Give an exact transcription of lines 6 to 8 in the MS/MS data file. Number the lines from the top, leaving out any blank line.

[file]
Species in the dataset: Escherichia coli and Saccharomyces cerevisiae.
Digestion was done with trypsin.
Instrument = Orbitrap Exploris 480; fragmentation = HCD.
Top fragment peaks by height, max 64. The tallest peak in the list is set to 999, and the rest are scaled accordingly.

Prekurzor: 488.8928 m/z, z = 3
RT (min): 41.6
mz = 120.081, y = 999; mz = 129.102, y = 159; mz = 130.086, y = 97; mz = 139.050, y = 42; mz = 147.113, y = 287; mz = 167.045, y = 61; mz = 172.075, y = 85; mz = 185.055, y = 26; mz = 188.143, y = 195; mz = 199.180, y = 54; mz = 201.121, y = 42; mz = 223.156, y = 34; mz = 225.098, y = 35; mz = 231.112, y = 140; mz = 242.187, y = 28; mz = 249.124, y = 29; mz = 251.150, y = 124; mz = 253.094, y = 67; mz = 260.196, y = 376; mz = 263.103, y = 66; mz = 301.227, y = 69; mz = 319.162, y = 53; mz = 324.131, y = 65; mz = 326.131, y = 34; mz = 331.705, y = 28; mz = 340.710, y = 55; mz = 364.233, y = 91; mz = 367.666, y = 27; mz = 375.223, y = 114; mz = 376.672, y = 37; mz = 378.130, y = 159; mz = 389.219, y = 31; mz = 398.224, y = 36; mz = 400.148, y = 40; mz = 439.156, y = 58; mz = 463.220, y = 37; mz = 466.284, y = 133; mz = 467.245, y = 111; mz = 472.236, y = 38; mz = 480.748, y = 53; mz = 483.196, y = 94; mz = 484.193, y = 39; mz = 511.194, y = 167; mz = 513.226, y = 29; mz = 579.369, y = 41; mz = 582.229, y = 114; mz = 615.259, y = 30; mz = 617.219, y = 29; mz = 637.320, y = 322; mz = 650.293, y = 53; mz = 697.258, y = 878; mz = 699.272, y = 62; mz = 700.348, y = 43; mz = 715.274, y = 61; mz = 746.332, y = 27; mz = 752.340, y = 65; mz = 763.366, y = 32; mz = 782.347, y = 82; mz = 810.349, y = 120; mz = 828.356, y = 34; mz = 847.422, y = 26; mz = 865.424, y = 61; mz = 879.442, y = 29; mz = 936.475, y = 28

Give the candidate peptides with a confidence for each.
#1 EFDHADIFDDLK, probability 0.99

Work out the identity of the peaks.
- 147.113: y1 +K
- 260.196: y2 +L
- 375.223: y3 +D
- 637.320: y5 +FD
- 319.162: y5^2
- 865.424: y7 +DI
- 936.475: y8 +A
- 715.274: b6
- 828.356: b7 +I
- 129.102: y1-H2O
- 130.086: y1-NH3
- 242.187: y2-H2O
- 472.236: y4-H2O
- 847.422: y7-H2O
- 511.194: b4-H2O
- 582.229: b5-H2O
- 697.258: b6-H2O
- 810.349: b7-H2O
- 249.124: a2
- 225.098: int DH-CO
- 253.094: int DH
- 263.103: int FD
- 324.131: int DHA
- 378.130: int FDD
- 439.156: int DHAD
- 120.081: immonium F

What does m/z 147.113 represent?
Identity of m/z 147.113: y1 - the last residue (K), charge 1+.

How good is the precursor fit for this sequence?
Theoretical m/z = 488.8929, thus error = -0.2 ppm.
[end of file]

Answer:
RT (min): 41.6
mz = 120.081, y = 999; mz = 129.102, y = 159; mz = 130.086, y = 97; mz = 139.050, y = 42; mz = 147.113, y = 287; mz = 167.045, y = 61; mz = 172.075, y = 85; mz = 185.055, y = 26; mz = 188.143, y = 195; mz = 199.180, y = 54; mz = 201.121, y = 42; mz = 223.156, y = 34; mz = 225.098, y = 35; mz = 231.112, y = 140; mz = 242.187, y = 28; mz = 249.124, y = 29; mz = 251.150, y = 124; mz = 253.094, y = 67; mz = 260.196, y = 376; mz = 263.103, y = 66; mz = 301.227, y = 69; mz = 319.162, y = 53; mz = 324.131, y = 65; mz = 326.131, y = 34; mz = 331.705, y = 28; mz = 340.710, y = 55; mz = 364.233, y = 91; mz = 367.666, y = 27; mz = 375.223, y = 114; mz = 376.672, y = 37; mz = 378.130, y = 159; mz = 389.219, y = 31; mz = 398.224, y = 36; mz = 400.148, y = 40; mz = 439.156, y = 58; mz = 463.220, y = 37; mz = 466.284, y = 133; mz = 467.245, y = 111; mz = 472.236, y = 38; mz = 480.748, y = 53; mz = 483.196, y = 94; mz = 484.193, y = 39; mz = 511.194, y = 167; mz = 513.226, y = 29; mz = 579.369, y = 41; mz = 582.229, y = 114; mz = 615.259, y = 30; mz = 617.219, y = 29; mz = 637.320, y = 322; mz = 650.293, y = 53; mz = 697.258, y = 878; mz = 699.272, y = 62; mz = 700.348, y = 43; mz = 715.274, y = 61; mz = 746.332, y = 27; mz = 752.340, y = 65; mz = 763.366, y = 32; mz = 782.347, y = 82; mz = 810.349, y = 120; mz = 828.356, y = 34; mz = 847.422, y = 26; mz = 865.424, y = 61; mz = 879.442, y = 29; mz = 936.475, y = 28

Give the candidate peptides with a confidence for each.